5. 5. S E R V I C E D E S I G N • Understands the entirety of the system • Understands all the touch points between user and the solution provided whether that be people, software or media • Understands how value is created and moves through the system • Also know as Customer Experience or CX or Design Thinking • Can use traditional or Lean methods
  6. 6. B U T I T H I N K T H A T M I S S E S T H E P O I N T
  7. 7. S E R V I C E D E S I G N I S A B O U T P E O P L E H O W W I L L Y O U T R E A T Who are your customers? What are their problems? How are they feeling? Where are they? Who do they talk to ? Who do they trust? Who are you?
  8. 8. • Service design is a human centred design process that ensures that we engage people with maximum empathy to create connection and loyalty
  9. 9. I S T I L L D O N ' T Q U I T E G E T I T ?
  10. 10. O K S O H O W D O W E D O I T ?
  11. 11. 5 S T E P S O F D E S I G N T H I N K I N G E M P A T H I S E D E F I N E I D E A T E P R O T O T Y P E T E S T
  12. 12. E M P A T H I S E To understand the plight of our users at a deeply human level
  13. 13. C H A N G E O U R F O C U S
  14. 14. E M P A T H Y I S T H E A B I L I T Y T O B L U R T H E L I N E B E T W E E N S E L F A N D O T H E R S
  15. 15. E M P A T H I S E I M M E R S E O B S E R V E E N G A G E
  16. 16. E M P A T H I S E S T O R Y M A P S E M P A T H Y M A P S C U S T O M E R J O U R N E Y M A P S S T A K E H O L D E R M A P S
  17. 17. S T O R Y M A P S
  18. 18. E M P A T H Y M A P S
  19. 19. C U S T O M E R J O U R N E Y M A P S
  20. 20. S T A K E H O L D E R M A P S
  21. 21. D E F I N E When we read the story of our users, what is the twist in the plot that reveals the real problem that they are facing?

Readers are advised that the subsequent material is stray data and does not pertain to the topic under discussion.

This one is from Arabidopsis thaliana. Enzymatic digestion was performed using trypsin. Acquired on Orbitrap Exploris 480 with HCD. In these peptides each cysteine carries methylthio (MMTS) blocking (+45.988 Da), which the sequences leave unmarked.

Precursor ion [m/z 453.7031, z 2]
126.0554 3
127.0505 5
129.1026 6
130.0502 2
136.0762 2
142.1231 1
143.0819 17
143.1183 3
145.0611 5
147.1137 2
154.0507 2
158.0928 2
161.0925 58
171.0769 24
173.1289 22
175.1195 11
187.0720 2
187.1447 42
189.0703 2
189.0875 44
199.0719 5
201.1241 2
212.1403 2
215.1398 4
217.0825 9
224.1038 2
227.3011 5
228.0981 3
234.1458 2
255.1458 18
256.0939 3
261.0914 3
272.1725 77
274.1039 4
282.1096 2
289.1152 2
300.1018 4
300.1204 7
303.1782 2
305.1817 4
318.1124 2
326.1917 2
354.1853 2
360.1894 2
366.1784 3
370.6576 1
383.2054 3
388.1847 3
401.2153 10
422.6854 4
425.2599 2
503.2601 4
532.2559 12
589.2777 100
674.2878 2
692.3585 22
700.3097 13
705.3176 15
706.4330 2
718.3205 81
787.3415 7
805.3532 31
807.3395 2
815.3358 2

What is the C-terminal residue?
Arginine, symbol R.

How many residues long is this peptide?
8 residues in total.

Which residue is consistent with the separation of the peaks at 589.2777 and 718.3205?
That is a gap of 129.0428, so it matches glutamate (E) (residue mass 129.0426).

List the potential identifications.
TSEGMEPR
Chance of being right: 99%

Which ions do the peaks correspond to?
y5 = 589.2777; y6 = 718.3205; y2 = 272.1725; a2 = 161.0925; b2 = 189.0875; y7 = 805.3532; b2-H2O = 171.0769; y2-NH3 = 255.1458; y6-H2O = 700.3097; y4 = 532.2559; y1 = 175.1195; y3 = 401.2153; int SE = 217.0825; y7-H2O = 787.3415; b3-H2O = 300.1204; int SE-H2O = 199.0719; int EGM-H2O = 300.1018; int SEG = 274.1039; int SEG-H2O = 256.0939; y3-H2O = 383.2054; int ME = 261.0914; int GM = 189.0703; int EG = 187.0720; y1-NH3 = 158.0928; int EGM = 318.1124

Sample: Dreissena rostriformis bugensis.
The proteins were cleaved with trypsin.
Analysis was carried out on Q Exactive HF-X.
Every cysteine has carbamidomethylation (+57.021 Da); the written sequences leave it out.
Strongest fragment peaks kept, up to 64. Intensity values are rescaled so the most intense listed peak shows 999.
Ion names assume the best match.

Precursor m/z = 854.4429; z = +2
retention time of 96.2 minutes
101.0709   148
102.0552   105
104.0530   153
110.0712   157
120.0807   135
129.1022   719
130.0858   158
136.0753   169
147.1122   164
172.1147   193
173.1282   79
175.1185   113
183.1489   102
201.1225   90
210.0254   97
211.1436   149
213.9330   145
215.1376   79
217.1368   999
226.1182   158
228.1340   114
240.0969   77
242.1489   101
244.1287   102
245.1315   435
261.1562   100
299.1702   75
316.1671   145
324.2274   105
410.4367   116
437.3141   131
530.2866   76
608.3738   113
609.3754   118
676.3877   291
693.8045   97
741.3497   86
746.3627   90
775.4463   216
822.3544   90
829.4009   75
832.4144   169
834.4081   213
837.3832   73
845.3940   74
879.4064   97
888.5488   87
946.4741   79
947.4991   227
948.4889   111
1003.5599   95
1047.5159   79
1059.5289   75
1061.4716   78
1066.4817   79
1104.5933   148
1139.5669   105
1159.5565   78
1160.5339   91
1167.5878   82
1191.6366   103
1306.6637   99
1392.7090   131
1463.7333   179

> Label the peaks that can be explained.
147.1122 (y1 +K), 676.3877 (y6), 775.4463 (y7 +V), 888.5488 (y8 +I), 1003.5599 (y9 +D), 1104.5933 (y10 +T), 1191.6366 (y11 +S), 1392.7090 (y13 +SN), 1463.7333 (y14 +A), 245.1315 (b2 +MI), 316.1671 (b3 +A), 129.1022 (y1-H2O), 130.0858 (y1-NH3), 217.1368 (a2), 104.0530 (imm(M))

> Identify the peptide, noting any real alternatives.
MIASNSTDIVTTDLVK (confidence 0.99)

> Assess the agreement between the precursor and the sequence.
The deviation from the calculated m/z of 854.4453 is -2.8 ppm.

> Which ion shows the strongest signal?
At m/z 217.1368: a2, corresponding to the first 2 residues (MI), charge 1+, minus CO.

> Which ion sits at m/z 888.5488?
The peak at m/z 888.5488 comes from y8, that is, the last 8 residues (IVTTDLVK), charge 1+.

22. 22. D E F I N E U S E R S N E E D S I N S I G H T S
  23. 23. D E F I N E P O I N T O F V I E W Specific User] needs to [ Need] because [ Surprising Insigh
  24. 24. W H A T A R E T H E I R N E E D S ?
  25. 25. I D E A T E Where exploration of ideas runs wild
  26. 26. I D E A T E H O W M I G H T W E
  27. 27. H O W M I G H T W E Enable “accidental” social interactions
  28. 28. P R O T O T Y P E Create something that we can test
  29. 29. P R O T O T Y P E S K E T C H W I R E F R A M E S S T O R YB O A R D S I N T E R A C T I V E P R O T O T YP E S
  30. 30. S T O R YB O A R D S
  31. 31. S K E T C H W I R E F R A M E S
  32. 32. T E S T Bleed on the mat not on the street
  33. 33. T E S T U S A B I L I T Y T E S T I N G C O N C E P T T E S T I N G C O N C I E R G E T E S T I N G
  34. 34. I T E R A T E S E R V I C E B L U E P R I N T D E S T I N A T I O N S T A T E M E N T P R O O F O F C O N C E P T
  35. 35. Laura Esserman, a surgeon and professor at the University of California at San Francisco, and a graduate of the Stanford Business School, is engaged in a major effort to change the service breast cancer, and information systems used to support research and patient care. C H A N G I N G T R E A T M E N T
  36. 36. E M P A T H I S E
  37. 37. E M P A T H I S E Dr Esserman realised that while the individual efforts of the doctors, radiologists, therapists and specialist were exemplary on their own.
  38. 38. D E F I N E The service was a mess
  39. 39. D E F I N E R A D I O L O G Y G E N E R A L P R A C T I C E S P E C I A L I S T B I O P S Y S U R G E R Y T H E R A P I S T S
  40. 40. D E S T I N A T I O N S T A T E M E N T What if there were a breast care clinic where a woman worried about a lump could walk in at the beginning of the day and walk out at the end of the day with an answer- either knowing that a lump was no problem, or if it was a problem, having a treatment plan already in hand
  41. 41. O U T C O M E • From 1997 to 2003 the number of patients per week grew from 175 to 1,300 • The centre became a major revenue source for UCSF and recognised leader in treatment
  42. 42. B E H A V I O U R D E S I G N
  43. 43. N I R E Y A L ’ S H O O K M O D E L
  44. 44. V A R I A B L E R E W A R D The power behind the one armed bandit
  45. 45. B J F O G G S B E H A V I O U R M O D E L
  46. 46. A B I L I T Y Do not underestimate the power of inertia
  47. 47. G A M E D E S I G N E R S Who builds addiction better?
  48. 48. A M Y J O K I M ’ S P L A Y E R S J O U R N E Y
  49. 49. T I M E It really does change all things
  50. 50. P U R P O S E , B E L O N G I N G A N D C O N N E C T I O N
  51. 51. T H A N K Y O U
  52. 52. S T A Y I N T O U C H H E N R Y . G . C H O @ G M A I L . C O M @ H A N K A T R O N I C